Victims of trafficking are another group that often suffers from lack of protection. “Women who declare are absolute heroines,” says Marta González who works for the NGO Project Hope. “They often do so feeling extremely intimidated and scared and are running a very real risk of reprisals either directly to themselves or to their families.”

The National Police and the Civil Guard usually offer witness protection as a cautionary measure as soon as the first complaint is made, and their personal data is sent to the judge in a sealed envelope. If the judge confirms protection, the name of the woman is omitted from the first report to prevent the lawyer of the accused from seeing it.” Though common, this practice is not, however, obligatory by law.

There are also practical problems that affect witness safety. “There are some basic strategies missing,” says González. “For example, not all courts have different points of entry, nor a waiting room reserved for the witnesses. Sometimes, the victims of trafficking who are under protection are left in the courtroom or they’re given an office or left in the hallway where they can be seen by the family and friends of the accused. These basic details are very important. It’s also important they should make their deposition somewhere outside the courtroom. What’s the point of a screen if the accused can hear their voice, which is often not distorted? This means the witnesses are extremely intimidated and it can lead to significant re-victimization.”

Another problem is that the defense can ask to be told the identity of the witness at the judge’s discretion, but the criteria for making this decision is vague. That too should be regulated, according to the experts, otherwise the witness feels betrayed by the very system that has offered protection.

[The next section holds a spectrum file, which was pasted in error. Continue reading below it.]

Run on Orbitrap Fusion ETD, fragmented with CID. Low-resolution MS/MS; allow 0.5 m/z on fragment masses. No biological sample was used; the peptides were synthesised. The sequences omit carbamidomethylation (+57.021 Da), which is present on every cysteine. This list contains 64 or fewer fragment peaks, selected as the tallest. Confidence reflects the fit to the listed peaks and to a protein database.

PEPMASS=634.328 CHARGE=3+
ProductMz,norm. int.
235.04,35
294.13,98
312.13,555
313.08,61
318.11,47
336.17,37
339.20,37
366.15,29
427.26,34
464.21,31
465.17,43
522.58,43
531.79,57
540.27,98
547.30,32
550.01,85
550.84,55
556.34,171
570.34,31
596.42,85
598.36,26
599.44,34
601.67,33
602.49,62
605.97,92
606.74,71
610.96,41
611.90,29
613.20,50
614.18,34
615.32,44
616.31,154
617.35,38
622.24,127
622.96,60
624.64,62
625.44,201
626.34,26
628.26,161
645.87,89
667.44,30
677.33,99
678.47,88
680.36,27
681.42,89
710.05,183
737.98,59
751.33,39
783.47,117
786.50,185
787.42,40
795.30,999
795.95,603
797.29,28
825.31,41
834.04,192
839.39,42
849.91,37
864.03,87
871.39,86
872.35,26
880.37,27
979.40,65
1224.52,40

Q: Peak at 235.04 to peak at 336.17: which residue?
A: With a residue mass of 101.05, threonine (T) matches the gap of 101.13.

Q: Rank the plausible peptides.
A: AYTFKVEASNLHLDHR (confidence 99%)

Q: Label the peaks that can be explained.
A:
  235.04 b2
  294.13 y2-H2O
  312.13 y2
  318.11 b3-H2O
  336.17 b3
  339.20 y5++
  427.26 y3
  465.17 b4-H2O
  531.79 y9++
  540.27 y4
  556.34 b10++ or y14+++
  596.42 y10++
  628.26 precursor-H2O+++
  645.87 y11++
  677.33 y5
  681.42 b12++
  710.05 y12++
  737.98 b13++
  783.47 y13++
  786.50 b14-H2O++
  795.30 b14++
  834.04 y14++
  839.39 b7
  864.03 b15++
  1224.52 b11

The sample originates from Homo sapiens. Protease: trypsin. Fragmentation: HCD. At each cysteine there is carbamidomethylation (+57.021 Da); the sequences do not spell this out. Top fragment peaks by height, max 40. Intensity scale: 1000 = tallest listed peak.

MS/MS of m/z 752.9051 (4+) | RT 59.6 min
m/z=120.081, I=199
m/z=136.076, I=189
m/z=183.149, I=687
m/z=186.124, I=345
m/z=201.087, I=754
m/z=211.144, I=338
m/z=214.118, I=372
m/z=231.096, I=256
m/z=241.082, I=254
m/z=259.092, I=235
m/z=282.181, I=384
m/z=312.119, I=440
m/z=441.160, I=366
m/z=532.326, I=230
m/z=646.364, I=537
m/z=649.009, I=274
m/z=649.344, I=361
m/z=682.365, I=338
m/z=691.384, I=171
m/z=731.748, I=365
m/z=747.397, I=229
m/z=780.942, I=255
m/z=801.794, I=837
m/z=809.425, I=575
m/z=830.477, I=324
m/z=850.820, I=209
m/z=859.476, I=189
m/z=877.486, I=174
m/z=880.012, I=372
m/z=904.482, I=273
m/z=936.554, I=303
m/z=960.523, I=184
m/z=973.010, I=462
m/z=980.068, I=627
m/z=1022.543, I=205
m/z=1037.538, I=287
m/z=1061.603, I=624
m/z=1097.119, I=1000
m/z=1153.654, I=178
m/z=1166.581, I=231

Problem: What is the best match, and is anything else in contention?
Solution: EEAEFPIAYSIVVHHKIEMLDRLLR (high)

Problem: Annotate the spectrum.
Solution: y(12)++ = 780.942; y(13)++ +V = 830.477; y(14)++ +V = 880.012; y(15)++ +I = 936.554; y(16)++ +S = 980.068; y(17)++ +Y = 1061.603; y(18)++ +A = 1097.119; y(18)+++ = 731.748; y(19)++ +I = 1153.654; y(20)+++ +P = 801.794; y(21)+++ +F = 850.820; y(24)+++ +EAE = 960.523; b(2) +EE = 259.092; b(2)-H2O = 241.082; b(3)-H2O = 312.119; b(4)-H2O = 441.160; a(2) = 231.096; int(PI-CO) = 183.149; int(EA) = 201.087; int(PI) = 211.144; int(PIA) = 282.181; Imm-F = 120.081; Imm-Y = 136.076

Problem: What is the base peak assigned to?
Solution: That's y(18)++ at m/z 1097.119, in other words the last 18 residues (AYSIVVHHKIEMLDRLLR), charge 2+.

Remedying the situation

Possible solutions include making statements via video conference or in another room; different points of entry, and rooms reserved specifically for witnesses in the courts so that they do not need to run into anyone; obligatory voice distortion; a police department specializing in the physical protection of witnesses; financial aid once the trial is over so the witnesses can begin to remake their lives elsewhere should this be necessary; and collaboration with the witnesses’ countries of origin so that their families can be protected or the family reunited.

“The law as it stands is clearly not sufficient,” says Ignacio González Vega, spokesman for the Association of Judges for Democracy. “Current requirements should be studied in depth, focusing on the best way to guarantee anonymity as well as offering sufficient personal and economic measures, and preparing the courthouses so that protected witnesses are separate from everyone else. It’s a complicated matter but it has to be tackled. These witnesses are essential, and we should guarantee that they can collaborate with the justice system while feeling protected.”

English version by Heather Galloway.